By the time he hit 30, Gary Linton had £300m worth of London residential property developments in his pocket. Not bad for someone who started from his living room refurbing a two-bedroom flat bought with some inheritance from his grandfather and a bit of finance from the bank.
Linton's family has a background in commercial property. But it was around the time he studied for an MSc in real estate at Cass Business School, and beginning as a graduate at DTZ – a commercial property firm – that he discovered a bigger interest in residential.
"It probably came just from reading newspapers, reading about people like the Candy brothers, reading about luxury development booming in London, in Chelsea, and I thought that sounds quite fun," he told IBTimes UK.
His first project, the two0bed flat, was on Gloucester Road in Kensington. It was, by his own admission, a "pretty steep" learning curve. "If I compare to how things are done now, compared to things done then, it was slightly all over the place," he said. He got a builder in on a friend's recommendation and teamed up with an interior designer.
"Looking back on it, it was very much learning on the job. I didn't plan everything out, I didn't know exactly what I wanted to achieve, it was more just a gut instinct," Linton said. That gut instinct paid off, and he made a profit, allowing him to move on to the next project. The seed for what would become The Linton Group was planted on Gloucester Road.
"I started to enjoy it, had a few successes, and I managed to through networking gain some interest from external investors and development finance banks, and then I came across my first multi-unit project, which was a scheme in Chelsea, in Fulham Road," he said, referring to it as his "landmark, game-changing project".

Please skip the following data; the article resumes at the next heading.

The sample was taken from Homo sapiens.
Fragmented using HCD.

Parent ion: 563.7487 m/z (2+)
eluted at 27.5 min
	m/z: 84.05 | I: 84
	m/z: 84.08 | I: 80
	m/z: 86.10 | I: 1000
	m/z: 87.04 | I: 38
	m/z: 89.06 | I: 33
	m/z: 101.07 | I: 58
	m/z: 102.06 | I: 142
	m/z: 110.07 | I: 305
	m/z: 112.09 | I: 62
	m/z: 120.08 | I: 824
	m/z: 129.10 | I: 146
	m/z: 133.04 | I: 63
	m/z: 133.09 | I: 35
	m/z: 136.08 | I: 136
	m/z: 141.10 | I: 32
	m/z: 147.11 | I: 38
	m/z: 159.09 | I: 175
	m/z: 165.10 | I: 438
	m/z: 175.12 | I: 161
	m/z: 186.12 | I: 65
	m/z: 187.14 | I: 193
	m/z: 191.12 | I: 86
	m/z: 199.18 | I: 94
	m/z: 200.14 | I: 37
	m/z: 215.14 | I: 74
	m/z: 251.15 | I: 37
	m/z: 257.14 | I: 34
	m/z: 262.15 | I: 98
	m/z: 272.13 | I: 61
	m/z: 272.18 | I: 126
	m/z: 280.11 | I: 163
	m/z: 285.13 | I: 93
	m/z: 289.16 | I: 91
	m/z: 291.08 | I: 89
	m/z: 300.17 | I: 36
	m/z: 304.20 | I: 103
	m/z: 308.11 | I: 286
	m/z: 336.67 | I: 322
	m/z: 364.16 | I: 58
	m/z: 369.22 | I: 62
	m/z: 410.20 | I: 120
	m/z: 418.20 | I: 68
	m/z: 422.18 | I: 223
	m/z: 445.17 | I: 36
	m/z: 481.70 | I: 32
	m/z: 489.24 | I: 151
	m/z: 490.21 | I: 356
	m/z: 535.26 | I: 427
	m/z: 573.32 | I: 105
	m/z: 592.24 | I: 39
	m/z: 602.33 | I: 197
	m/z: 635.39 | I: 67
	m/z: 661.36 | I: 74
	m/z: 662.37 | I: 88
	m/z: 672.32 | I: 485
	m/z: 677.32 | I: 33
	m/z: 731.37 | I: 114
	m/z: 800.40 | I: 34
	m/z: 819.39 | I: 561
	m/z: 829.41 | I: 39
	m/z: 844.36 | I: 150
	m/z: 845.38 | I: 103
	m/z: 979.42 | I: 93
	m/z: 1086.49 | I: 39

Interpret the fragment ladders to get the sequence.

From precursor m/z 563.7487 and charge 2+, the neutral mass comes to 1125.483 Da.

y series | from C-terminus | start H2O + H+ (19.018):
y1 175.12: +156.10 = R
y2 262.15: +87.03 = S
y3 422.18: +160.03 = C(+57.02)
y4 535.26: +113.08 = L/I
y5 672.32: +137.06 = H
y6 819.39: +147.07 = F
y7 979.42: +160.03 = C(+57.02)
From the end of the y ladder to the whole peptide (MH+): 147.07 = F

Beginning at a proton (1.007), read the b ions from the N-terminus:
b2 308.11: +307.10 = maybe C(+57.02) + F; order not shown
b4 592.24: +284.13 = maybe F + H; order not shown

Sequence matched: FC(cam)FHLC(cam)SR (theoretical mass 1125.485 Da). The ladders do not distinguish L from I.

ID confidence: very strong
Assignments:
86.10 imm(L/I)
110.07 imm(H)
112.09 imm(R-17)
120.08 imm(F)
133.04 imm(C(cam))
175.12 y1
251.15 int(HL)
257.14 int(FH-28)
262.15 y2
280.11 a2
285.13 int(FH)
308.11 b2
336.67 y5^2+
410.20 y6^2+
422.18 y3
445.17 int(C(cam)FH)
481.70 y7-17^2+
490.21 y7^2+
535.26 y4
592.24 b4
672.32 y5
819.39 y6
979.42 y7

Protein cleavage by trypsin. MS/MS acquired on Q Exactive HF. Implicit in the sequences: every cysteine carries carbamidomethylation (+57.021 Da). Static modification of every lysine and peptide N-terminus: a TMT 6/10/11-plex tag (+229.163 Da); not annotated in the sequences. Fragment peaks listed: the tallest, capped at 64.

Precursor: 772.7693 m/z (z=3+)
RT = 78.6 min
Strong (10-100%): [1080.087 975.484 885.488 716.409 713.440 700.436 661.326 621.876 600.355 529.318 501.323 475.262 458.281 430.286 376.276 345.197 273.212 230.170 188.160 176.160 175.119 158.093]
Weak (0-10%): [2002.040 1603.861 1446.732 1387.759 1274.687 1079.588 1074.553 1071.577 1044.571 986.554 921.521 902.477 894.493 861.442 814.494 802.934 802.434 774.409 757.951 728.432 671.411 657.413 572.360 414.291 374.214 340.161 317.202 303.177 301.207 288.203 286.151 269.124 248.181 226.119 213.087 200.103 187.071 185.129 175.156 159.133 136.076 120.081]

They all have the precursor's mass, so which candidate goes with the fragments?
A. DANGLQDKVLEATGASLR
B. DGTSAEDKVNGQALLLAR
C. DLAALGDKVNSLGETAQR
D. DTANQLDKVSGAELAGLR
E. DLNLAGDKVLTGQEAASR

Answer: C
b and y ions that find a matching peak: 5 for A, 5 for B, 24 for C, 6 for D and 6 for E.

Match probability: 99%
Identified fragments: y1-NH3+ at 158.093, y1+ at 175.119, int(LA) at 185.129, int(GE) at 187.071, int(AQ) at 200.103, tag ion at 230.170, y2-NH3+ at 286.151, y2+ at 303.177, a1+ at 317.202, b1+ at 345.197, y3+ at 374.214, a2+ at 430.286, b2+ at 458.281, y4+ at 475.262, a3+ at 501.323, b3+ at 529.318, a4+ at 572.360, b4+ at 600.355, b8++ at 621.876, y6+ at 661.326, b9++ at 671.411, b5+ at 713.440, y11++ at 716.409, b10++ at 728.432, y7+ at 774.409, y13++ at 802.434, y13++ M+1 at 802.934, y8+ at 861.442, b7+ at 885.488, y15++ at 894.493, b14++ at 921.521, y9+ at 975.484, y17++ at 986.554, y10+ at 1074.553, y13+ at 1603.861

There he converted an old character pub with high ceilings and big arch sash windows. He said it was an "interior design-led project" with modern touches that respected the period features of the building, earning it an award from the Evening Standard.
And it was here he met his future business partner, the interior designer who worked with him on the Fulham Road pub, Gemma Gordon Duff. Linton says he had a "lightbulb moment", took her out for lunch, and soon the interior design company Gordon Duff & Linton was founded to work on The Linton Group's development projects.
Other developments quickly followed, with new private investors and the sizeable backing of a fund, and Linton acquired more sites, moving out of prime central London areas to places such as Dalston, Battersea, Paddington, and Kentish Town, where there was growing potential for developers.
"Fast forward on from six, seven, eight years ago, when it was just me sitting in my living room refurbishing single flats, we've now built up a development pipeline of about £300m in development assets across London, all predominantly multi-unit apartment schemes," he said. Now 31, he has a team of around 25 people across the development and interior design businesses.